Difference Should Not Be a Barrier

October 2, 2007 at 12:38 am 5 comments

Skeeter’s Branch Newsies: 1910

(photo by Lewis Wickes Hines)

In calling Christians – or anybody else – to consider remaining in or returning to live in the city, one of the objections often raised is how unsafe and unhealthy it would be to expose their kids to the degradation and depravity typically associated with urban life. Mere differences are also routinely raised as a sticking point. While those conditions certainly tend to be true, is their existence really a threat to raising healthy children?

Noel Piper thinks not. When her husband accepted a call over twenty-five years ago to pastor Bethlehem Baptist Church, an old urban church in Minneapolis, they committed to live within walking distance of the church. Twenty-five years ago, that was not a normal or easy thing for a middle-class white family to do. At that time, those type people were fleeing the apparent dangers of the city for the supposed safety of the suburbs. But they bucked the American trend and raised five children in a small, decades old foursquare house in the middle of and old, urban neighborhood. They did it for many reasons, but one of them was so that their children would be exposed to the very elements of society that so many others found frightening. Noel explains:

“We have purposely fostered the assumption that many people are different from us. Over the years in our downtown neighborhood, our children played with children from welfare families and others who attended private schools. One best friend was Vietnamese and others were of mixed races. Cross-cultural ministry and experience do not have to be in another country. Are there international students or refugees or American Indians or elderly eastern Europeans in your vicinity? Nor does a cross-cultural experience have to be only with foreigners. Let’s say you live in a somewhat isolated setting and have to make an effort to gather playmates for your child. Who are the children you’ll invite? A migrant farm worker’s child? Someone who is a different color than you? The poorly dressed little guy with the runny nose? Continuous contact with people of other cultures and circumstances prepares our children to be open to and comfortable with people anywhere. A child’s world is broadened when the doorbell rings at 2:00 am and an intoxicated acquaintance wants a ride home, or a lonely man who drools and weeps is invited home for Sunday dinner, or a Cameroonian family of five spends Christmas. We assume aloud that many people don’t know God. In every place we’ve lived – suburbs or city – our children have had playmates with unmarried parents living together. They have learned early that many people don’t go to church and many get drunk and smear God’s name.”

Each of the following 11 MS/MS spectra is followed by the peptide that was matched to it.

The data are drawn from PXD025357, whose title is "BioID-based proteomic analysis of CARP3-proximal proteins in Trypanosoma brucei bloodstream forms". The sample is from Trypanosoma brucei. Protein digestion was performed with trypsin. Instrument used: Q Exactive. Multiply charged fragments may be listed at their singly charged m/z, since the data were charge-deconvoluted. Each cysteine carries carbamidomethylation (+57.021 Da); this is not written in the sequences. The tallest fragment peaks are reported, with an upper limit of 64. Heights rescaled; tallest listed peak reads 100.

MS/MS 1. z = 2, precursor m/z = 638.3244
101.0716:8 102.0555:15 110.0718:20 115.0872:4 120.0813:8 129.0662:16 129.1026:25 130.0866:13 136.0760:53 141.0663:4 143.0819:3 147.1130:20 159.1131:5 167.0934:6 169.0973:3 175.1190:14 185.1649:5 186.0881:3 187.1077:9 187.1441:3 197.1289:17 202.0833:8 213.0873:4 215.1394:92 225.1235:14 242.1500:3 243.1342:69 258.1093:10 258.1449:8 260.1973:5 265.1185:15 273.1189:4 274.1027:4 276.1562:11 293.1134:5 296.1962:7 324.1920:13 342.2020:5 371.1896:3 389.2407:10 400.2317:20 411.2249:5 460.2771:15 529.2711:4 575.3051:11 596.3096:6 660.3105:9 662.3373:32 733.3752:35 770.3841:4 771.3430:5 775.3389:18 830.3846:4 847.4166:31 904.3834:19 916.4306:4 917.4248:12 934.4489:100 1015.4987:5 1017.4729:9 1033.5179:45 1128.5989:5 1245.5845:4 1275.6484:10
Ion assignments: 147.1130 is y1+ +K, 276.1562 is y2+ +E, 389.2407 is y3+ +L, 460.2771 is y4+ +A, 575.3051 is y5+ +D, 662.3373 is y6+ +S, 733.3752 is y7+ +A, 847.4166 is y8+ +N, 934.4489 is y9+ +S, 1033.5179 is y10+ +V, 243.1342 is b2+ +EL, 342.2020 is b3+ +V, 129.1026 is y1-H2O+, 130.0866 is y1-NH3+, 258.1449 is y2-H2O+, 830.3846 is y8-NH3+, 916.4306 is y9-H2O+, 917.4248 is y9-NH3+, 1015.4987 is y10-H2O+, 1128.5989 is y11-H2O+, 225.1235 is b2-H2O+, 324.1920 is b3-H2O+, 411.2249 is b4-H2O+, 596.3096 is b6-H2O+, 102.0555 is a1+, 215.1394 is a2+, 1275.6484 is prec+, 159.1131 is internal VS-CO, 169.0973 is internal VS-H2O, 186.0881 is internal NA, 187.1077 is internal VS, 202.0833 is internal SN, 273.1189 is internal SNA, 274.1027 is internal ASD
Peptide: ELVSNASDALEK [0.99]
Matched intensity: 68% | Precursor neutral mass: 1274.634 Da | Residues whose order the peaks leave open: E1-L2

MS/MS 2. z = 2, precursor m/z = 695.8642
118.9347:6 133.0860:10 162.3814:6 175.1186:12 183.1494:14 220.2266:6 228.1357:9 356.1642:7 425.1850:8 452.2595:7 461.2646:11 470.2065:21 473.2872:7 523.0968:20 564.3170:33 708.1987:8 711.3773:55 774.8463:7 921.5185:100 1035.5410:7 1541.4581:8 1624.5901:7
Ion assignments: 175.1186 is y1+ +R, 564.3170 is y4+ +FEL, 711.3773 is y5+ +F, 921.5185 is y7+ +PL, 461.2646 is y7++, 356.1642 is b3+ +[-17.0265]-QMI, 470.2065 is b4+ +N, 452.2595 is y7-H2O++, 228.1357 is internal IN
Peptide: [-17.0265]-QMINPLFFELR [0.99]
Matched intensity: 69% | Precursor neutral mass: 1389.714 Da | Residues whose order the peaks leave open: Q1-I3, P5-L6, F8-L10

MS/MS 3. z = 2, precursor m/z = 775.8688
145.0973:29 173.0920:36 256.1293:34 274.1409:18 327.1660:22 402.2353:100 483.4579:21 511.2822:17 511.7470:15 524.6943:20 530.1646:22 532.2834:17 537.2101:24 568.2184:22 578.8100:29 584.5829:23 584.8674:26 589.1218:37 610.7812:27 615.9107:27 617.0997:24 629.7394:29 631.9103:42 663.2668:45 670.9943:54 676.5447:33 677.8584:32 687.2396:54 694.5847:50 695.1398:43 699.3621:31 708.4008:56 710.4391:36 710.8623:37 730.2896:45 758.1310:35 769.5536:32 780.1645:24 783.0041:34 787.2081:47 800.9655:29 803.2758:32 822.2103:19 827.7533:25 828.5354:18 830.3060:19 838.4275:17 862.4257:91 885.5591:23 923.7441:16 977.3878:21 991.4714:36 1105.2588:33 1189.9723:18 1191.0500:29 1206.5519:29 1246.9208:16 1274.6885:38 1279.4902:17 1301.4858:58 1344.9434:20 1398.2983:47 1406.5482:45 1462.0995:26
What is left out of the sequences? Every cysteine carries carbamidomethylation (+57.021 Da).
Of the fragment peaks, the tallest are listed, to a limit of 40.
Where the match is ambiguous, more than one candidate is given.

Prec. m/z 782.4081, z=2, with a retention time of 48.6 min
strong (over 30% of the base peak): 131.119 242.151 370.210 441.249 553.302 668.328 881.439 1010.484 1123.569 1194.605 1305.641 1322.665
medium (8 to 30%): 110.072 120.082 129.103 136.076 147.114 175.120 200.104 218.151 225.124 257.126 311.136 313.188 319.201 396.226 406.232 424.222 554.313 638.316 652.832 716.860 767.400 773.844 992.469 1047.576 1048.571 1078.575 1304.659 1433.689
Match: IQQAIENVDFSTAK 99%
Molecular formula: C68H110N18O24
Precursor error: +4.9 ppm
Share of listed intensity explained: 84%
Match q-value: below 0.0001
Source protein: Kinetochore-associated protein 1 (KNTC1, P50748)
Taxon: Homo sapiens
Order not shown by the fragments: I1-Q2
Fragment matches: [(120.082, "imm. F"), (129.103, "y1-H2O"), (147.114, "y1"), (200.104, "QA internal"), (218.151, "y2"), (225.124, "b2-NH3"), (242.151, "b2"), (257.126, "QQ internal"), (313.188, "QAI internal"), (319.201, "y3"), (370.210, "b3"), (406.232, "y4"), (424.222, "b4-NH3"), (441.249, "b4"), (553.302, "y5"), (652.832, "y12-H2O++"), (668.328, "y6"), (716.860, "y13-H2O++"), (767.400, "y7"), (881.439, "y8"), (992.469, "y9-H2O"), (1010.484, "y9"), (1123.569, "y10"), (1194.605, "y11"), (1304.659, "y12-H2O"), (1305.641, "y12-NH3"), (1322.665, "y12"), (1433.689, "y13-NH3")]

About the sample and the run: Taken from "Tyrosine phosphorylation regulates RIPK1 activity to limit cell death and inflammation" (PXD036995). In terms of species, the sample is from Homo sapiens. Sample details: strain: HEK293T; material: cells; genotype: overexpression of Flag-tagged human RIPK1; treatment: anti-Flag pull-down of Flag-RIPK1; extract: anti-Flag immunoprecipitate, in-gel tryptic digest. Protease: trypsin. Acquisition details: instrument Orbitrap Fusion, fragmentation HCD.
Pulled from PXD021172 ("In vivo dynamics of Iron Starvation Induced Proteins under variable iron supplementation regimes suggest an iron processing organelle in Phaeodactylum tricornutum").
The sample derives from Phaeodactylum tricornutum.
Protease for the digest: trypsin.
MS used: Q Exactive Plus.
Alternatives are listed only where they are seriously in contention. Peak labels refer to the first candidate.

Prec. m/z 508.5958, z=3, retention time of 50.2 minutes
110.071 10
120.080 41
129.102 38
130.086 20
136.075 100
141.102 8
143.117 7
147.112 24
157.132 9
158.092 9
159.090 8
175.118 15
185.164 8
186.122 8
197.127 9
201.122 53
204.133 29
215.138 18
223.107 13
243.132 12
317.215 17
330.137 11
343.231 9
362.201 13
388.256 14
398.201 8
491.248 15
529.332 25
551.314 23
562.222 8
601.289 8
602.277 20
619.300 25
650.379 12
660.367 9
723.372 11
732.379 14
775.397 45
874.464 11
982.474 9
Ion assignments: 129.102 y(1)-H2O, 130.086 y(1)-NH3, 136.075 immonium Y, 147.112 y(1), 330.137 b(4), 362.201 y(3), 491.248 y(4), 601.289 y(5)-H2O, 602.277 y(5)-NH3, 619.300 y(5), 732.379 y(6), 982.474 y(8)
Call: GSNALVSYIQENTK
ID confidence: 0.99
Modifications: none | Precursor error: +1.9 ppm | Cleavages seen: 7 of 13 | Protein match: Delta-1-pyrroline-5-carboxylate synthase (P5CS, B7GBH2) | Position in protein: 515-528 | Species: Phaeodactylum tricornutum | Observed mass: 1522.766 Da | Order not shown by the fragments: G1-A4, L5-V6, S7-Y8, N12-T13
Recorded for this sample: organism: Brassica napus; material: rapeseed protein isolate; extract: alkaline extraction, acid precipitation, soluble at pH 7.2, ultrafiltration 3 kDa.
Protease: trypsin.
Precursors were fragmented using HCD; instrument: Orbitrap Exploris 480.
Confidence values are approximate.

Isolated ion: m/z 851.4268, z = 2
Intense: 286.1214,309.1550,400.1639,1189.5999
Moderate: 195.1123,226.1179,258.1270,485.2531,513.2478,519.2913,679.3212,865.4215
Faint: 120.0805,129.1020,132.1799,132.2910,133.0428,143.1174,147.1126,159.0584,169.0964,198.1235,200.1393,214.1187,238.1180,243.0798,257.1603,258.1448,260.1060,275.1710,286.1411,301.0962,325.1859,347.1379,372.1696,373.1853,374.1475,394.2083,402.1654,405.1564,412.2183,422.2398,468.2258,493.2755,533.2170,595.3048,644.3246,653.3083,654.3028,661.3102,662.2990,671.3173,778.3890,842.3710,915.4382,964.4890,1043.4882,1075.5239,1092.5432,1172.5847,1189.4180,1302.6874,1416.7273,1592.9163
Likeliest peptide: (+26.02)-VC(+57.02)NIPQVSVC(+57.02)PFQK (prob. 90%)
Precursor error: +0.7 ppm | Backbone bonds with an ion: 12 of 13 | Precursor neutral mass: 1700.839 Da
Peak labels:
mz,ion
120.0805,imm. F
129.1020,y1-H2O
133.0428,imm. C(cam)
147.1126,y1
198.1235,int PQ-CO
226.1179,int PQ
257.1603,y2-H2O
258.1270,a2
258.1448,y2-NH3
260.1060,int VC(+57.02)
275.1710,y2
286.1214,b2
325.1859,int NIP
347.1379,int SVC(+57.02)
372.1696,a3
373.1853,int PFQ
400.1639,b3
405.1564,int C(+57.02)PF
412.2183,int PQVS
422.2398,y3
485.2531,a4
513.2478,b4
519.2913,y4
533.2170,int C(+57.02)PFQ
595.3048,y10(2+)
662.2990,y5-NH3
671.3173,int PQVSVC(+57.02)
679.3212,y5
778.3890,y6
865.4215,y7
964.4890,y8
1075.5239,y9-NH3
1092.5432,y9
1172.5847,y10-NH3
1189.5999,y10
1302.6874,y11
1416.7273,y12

Oh, that more Christians would fear less and risk more. Our children’s souls, along with those of many others, depend on it.

– Scott Greider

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Entry filed under: children, Cul-de-sac culture, Downtown, Scott Greider, Urbanism.

The problem with escapism Called to work — and live — in the city

5 Comments

  • 1. scott s.  |  October 2, 2007 at 8:18 am

    Yes. Thank you for posting this.

  • 2. Dan Carmody  |  October 2, 2007 at 9:50 am

    Great insight Scott. Fear less, risk more, and your retruns will be both on earth and in eternity.

    City living allows the great opportunity to live among a much wider variety of humanity. WWJD? Live in the city obviously.

    Winston Churchill said we make our cities and then they make us. What have we become as the result of our affluence and addiction to low cost energy?

  • 3. Heather Smith  |  October 4, 2007 at 11:50 am

    Replace the word Christian, with HUMAN and you got me. As a human raising my children in a socio.economic and culturally diverse neighborhood and putting them in similar schools I’m exposing them to life in the “real world”. Downsize, reduce, recycle, stop urban sprawl, revitalize our city, our downtown, our urban spaces. Use your GUT to figure out who is a good soul, and who isn’t. Not their bank account, their clothes, their house or their car. It shouldnt be a NOVELTY to live in a place that isnt white upperclass . . .

  • 4. stevepepple  |  October 10, 2007 at 3:50 pm

    Thoughtful post.

    Also, well put, Heather. Humanism in a more inclusive way to place the sentiment.

    I’m not sure I understand, though, what is derogatory or deprived about the modern urban environment. I find it a myth that urban areas are somehow less wholesome. The problems that are associated with urban areas are resultant of other factors: white flight, segregation, economic inequality, …– not a lesser moral fabric.

  • 5. Bethany  |  November 17, 2007 at 10:19 am

    Very insightful. I have not heard of this before now. I hope others come to read it. I am posting it other places. Please continue to spread GOD’s love to others. May He bless your family and ministry.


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